John Gerald Simington

John Gerald Simington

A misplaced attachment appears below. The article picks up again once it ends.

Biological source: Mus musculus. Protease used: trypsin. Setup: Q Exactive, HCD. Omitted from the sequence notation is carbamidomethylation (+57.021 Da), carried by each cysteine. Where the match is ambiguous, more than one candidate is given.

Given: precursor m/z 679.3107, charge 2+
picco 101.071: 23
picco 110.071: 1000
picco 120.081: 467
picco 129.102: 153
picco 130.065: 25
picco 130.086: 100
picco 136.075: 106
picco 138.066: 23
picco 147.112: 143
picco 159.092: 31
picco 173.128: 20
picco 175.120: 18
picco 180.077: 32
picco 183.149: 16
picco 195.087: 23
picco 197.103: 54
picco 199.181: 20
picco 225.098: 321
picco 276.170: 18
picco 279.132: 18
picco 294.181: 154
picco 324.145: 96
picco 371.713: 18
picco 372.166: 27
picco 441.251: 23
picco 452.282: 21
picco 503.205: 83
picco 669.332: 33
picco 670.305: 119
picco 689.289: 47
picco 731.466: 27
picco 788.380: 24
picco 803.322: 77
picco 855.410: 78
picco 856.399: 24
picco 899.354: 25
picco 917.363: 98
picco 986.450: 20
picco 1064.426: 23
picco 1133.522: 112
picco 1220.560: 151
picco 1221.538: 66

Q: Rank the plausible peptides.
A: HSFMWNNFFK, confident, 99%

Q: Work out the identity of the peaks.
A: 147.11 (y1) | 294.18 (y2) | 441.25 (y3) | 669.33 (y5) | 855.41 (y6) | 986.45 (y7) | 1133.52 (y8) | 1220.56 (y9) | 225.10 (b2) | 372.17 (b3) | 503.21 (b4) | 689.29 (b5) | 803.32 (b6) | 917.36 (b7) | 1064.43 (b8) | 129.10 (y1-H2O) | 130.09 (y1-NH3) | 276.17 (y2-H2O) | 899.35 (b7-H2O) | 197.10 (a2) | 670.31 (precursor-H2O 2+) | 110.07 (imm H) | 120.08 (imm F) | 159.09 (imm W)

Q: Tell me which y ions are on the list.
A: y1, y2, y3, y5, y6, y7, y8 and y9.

Pte. John Gerald (Gerry) Simington, only son of Mr. and Mrs. J. Harold Simington, R.R. 3, Brantford, lost his life on the third day of the Normandy invasion when on June 8, 1944, fighting with the Cameron Highlanders of Ottawa he was struck by a shell fragment. He was buried at Beny-sur-Mer with other gallant Canadians who died in one of the most momentous battles of the war. Pte. Simington had enlisted in May, 1942, and after three weeks here at No. 20 C.I.B.T.C., travelled to Ottawa, where he joined the 1st Battalion, Brockville Rifles. After that he saw a great deal of Western Canada, being posted to Prince George, Nanaimo, Vancouver and Uculet. His overseas transfer came just a year after his enlistment. Born in Brantford Township, November 19, 1921, Gerry, as his friends called him, was educated at the Burtch School and the Brantford Collegiate Institute and Vocational School. He was a member of the Burtch Baptist Church. Unlike so many boys brought up in the country, the land had little lure for Pte. Simington. He had another and far keener interest - tinkering with motors, particularly those in old cars. From the time he was old enough to drive, his greatest joy was in taking motors apart and putting them together again. When he left school, after receiving his matriculation, he became an apprentice in a motor mechanics course and was employed by the Kett Motor Sales.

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